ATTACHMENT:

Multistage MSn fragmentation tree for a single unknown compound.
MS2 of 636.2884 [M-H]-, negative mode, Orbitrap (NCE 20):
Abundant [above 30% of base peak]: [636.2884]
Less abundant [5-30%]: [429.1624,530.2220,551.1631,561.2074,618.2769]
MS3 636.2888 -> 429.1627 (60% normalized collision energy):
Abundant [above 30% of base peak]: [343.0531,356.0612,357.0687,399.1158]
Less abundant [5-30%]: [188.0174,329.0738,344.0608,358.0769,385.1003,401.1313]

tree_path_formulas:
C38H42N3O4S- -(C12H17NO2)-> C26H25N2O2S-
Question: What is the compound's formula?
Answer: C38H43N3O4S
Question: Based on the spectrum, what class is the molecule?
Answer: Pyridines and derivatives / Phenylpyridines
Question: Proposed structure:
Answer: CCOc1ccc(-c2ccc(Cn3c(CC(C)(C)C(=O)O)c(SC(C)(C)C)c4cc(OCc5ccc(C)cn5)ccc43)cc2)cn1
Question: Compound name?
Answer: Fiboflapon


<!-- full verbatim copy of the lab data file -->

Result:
Multistage MSn fragmentation tree for a single unknown compound.
MS2 of 636.2884 [M-H]-, negative mode, Orbitrap (NCE 20):
Abundant [above 30% of base peak]: [636.2884]
Less abundant [5-30%]: [429.1624,530.2220,551.1631,561.2074,618.2769]
MS3 636.2888 -> 429.1627 (60% normalized collision energy):
Abundant [above 30% of base peak]: [343.0531,356.0612,357.0687,399.1158]
Less abundant [5-30%]: [188.0174,329.0738,344.0608,358.0769,385.1003,401.1313]

tree_path_formulas:
C38H42N3O4S- -(C12H17NO2)-> C26H25N2O2S-
Question: What is the compound's formula?
Answer: C38H43N3O4S
Question: Based on the spectrum, what class is the molecule?
Answer: Pyridines and derivatives / Phenylpyridines
Question: Proposed structure:
Answer: CCOc1ccc(-c2ccc(Cn3c(CC(C)(C)C(=O)O)c(SC(C)(C)C)c4cc(OCc5ccc(C)cn5)ccc43)cc2)cn1
Question: Compound name?
Answer: Fiboflapon